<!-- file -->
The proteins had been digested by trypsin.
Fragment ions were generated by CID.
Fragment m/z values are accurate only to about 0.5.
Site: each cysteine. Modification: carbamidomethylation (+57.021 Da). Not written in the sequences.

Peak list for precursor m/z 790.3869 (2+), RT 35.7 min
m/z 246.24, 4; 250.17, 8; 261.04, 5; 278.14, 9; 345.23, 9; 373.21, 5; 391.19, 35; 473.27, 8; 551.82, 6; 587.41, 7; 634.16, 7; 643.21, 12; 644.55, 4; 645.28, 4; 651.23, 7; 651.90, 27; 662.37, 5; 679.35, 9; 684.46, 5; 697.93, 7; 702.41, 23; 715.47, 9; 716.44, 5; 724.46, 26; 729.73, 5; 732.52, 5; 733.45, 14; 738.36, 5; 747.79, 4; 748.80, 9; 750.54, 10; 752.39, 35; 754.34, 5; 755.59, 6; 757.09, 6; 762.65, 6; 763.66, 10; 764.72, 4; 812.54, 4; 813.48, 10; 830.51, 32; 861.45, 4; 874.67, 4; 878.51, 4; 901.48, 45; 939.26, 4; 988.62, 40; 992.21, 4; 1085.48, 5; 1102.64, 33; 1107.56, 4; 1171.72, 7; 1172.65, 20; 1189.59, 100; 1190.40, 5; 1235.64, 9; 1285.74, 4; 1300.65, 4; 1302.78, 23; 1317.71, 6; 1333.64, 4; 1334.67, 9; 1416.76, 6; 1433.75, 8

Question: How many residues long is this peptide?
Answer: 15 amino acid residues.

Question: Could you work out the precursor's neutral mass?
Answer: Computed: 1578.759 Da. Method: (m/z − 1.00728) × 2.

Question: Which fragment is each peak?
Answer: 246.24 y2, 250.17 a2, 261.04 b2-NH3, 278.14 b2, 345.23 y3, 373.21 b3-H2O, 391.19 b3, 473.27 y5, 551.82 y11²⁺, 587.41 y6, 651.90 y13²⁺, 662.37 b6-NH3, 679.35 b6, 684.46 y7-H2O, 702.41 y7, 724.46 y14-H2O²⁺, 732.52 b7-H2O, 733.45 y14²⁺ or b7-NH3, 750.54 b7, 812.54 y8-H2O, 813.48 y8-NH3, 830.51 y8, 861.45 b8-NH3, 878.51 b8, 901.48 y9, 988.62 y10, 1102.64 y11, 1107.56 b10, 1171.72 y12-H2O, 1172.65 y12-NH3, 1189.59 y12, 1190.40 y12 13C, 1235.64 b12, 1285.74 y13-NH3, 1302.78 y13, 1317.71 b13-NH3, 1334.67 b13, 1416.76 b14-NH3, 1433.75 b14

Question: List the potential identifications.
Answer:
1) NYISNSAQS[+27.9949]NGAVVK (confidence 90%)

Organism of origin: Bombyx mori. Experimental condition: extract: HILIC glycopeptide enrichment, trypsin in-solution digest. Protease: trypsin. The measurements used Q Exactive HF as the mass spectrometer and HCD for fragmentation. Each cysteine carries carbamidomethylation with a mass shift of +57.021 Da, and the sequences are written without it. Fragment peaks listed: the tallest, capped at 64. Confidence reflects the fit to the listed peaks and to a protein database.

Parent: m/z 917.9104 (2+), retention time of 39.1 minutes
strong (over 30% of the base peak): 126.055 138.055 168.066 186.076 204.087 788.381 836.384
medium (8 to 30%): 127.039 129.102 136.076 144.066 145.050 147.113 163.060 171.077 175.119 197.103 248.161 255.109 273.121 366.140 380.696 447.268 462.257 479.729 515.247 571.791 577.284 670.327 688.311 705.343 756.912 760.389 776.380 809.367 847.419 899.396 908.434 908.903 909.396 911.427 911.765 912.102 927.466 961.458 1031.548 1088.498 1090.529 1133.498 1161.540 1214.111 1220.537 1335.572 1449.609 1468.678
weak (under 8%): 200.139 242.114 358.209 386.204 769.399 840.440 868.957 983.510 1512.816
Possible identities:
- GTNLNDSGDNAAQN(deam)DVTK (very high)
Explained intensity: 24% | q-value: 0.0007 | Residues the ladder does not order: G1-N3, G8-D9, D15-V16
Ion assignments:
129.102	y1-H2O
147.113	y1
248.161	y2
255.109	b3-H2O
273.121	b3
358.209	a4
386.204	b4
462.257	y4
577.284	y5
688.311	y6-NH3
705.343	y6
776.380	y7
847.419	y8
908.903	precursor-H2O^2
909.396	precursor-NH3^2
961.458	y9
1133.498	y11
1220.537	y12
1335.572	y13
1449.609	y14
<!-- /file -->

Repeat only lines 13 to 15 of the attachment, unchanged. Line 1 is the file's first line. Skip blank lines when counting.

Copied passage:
Question: List the potential identifications.
Answer:
1) NYISNSAQS[+27.9949]NGAVVK (confidence 90%)